Mend don’t end U.S. aid to Egypt
CNN: Global Public Square
Photo Credit | Darla Hueske
By Daniel Calingaert and Nancy Okail
An impending delivery of F-16 fighter jets and components of 200 Abrams tanks to Egypt has run into a barrage of criticism and triggered calls to cut off all U.S. aid to the country. These calls are excessive. Aid should continue, because the United States has a critical interest in supporting a democratic transition in Egypt. But the U.S. cannot do that effectively unless it overhauls its approach.
Three major changes are needed. First, U.S. assistance should be tied to progress toward democracy. We should hold back until the government of President Mohamed Morsy respects the fundamental rights of Egyptians and democratic principles. It has hardly done so. The government has harassed its media critics, most recently launching an investigation against popular comedian Bassem Youssef for making fun of President Morsy, and limited free expression in the new constitution, which prohibits “insulting or showing contempt toward any human being.”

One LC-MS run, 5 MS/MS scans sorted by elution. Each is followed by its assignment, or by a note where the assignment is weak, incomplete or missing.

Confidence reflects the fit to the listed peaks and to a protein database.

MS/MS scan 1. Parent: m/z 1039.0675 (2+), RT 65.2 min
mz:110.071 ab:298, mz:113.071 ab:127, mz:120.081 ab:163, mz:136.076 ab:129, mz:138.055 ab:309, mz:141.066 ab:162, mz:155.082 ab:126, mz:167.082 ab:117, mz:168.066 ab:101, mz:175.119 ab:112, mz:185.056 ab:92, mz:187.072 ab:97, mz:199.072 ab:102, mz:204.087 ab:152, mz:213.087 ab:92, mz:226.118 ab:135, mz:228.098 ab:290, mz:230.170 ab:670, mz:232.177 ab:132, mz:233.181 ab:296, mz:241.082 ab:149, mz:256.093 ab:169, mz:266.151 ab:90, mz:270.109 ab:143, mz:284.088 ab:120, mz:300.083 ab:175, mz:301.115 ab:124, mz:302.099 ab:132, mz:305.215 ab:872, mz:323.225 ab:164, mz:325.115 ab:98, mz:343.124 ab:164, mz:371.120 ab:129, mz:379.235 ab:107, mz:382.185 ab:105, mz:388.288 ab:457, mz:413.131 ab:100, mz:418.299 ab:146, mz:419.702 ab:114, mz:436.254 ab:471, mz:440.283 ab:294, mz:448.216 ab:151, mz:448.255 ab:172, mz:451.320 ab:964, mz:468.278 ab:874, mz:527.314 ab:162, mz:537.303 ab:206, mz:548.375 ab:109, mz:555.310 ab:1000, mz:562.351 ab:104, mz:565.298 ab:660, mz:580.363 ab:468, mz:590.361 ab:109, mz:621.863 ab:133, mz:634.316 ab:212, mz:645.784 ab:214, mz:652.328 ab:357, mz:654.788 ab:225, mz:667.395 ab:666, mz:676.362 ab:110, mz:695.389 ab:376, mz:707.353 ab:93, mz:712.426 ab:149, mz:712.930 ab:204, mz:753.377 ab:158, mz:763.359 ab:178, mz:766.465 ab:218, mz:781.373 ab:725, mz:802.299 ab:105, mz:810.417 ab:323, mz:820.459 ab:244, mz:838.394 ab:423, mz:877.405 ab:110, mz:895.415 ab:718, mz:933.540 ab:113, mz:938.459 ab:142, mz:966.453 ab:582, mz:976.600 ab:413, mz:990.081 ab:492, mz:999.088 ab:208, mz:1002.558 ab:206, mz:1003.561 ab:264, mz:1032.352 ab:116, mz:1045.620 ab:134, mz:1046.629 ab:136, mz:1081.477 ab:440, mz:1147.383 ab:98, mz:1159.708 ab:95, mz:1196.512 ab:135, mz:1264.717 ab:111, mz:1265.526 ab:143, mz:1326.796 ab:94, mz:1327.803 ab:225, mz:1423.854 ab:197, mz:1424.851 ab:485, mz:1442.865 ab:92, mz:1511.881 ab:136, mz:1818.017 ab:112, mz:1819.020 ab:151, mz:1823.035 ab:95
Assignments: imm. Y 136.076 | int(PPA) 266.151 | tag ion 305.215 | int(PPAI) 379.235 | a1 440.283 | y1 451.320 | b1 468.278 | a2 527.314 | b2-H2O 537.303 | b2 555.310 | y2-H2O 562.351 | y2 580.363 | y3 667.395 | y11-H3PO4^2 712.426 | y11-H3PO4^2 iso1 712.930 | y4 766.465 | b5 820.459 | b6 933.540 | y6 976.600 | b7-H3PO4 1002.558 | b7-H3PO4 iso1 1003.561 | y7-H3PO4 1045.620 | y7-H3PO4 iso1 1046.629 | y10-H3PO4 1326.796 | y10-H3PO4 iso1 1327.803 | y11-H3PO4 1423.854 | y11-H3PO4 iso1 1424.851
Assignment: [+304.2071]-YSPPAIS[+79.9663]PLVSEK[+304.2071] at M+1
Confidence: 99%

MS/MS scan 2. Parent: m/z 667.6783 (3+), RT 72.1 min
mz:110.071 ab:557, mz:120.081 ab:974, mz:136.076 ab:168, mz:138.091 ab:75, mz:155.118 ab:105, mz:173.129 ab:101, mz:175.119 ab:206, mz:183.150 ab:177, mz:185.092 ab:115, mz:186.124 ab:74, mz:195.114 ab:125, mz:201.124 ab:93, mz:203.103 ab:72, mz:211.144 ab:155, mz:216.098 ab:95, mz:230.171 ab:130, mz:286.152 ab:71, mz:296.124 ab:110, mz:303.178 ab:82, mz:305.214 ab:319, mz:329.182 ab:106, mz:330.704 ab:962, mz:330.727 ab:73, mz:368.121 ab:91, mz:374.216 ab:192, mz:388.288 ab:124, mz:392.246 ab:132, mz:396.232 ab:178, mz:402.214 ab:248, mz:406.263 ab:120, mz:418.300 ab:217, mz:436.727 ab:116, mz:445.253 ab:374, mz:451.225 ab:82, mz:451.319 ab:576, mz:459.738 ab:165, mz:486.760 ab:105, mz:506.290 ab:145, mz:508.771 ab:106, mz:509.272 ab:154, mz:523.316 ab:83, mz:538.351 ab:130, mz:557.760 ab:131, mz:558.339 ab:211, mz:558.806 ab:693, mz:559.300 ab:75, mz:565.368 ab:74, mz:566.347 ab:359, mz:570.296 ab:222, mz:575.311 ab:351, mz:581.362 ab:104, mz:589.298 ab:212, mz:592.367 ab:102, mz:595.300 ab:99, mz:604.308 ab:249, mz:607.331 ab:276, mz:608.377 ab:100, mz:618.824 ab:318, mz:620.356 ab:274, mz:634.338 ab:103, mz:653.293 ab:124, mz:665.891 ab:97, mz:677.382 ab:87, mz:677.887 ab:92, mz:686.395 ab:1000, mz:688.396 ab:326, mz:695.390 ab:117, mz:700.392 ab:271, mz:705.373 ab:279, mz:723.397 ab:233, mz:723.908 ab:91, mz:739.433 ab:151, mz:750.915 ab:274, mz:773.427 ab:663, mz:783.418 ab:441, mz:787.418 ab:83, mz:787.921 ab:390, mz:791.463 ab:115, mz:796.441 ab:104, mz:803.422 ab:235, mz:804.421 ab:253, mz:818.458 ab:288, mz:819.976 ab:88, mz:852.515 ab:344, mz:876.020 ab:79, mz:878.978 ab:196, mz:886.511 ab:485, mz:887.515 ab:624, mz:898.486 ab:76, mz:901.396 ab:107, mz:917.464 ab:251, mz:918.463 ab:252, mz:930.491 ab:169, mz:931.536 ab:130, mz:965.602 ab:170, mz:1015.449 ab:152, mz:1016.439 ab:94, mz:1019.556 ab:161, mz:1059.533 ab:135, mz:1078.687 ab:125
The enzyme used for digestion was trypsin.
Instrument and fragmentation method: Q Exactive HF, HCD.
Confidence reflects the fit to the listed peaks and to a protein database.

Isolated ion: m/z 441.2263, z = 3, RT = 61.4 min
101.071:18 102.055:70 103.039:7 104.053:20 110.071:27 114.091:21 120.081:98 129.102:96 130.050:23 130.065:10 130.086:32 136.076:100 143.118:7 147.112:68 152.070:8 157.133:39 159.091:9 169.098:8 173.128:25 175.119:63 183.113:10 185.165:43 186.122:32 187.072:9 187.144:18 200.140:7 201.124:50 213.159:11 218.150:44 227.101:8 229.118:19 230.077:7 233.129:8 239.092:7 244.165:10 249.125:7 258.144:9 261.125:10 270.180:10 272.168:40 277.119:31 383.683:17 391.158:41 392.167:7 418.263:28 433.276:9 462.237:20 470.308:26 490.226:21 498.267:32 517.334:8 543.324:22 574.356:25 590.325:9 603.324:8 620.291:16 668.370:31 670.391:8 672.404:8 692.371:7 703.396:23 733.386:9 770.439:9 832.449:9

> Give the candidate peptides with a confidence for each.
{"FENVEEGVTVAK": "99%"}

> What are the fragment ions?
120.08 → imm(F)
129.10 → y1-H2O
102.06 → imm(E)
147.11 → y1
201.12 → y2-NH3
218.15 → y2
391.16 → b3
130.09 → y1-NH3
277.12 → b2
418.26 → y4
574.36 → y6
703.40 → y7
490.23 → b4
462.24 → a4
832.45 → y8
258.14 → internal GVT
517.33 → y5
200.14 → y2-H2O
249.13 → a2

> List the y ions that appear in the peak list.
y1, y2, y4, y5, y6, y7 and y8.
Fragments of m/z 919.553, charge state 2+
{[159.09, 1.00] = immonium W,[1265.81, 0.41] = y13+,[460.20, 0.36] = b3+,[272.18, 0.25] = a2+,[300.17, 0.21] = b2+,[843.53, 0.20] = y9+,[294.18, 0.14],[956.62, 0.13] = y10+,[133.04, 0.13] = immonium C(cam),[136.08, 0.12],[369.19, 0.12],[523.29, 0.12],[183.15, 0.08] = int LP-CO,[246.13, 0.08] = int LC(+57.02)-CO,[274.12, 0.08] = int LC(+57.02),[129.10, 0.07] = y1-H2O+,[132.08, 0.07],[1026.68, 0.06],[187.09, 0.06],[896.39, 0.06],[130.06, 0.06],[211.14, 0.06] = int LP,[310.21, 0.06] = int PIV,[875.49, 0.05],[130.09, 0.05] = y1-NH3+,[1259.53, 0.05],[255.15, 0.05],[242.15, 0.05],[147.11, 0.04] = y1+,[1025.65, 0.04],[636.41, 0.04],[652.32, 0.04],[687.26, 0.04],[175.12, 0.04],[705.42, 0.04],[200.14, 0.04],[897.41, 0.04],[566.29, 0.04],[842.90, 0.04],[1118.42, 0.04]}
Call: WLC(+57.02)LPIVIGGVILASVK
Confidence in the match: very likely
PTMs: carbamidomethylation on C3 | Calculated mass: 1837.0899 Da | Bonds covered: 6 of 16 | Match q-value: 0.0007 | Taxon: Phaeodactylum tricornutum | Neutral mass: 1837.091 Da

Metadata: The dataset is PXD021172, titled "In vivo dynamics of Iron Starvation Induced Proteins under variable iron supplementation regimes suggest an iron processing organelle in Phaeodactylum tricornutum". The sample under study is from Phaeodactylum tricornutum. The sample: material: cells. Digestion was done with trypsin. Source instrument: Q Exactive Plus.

The new constitution was rammed through the Constitutional Assembly and put to a snap referendum last month. Rather than build a broad consensus on the institutional structures for a new Egypt, the constitution drafting process alienated significant segments of Egyptian society, including secularists and Christians. It also coincided with a blatant power grab by Morsy, who issued a decree, subsequently reversed in the face of angry protests, to put his decisions beyond judicial review. He has made unilateral decisions without providing justifications or consulting different political forces, and in response, many of his advisors have resigned over the past two months.
U.S. law makes military aid conditional on the Egyptian government protecting free expression, association, and religion, and due process of law. Secretary of State Hillary Clinton’s decision to waive these conditions last March, as the law permits, undermined U.S. leverage. The United States should uphold the conditions going forward and suspend military aid if Egypt fails to meet them. It should also criticize Egypt’s human rights abuses during negotiations on economic assistance.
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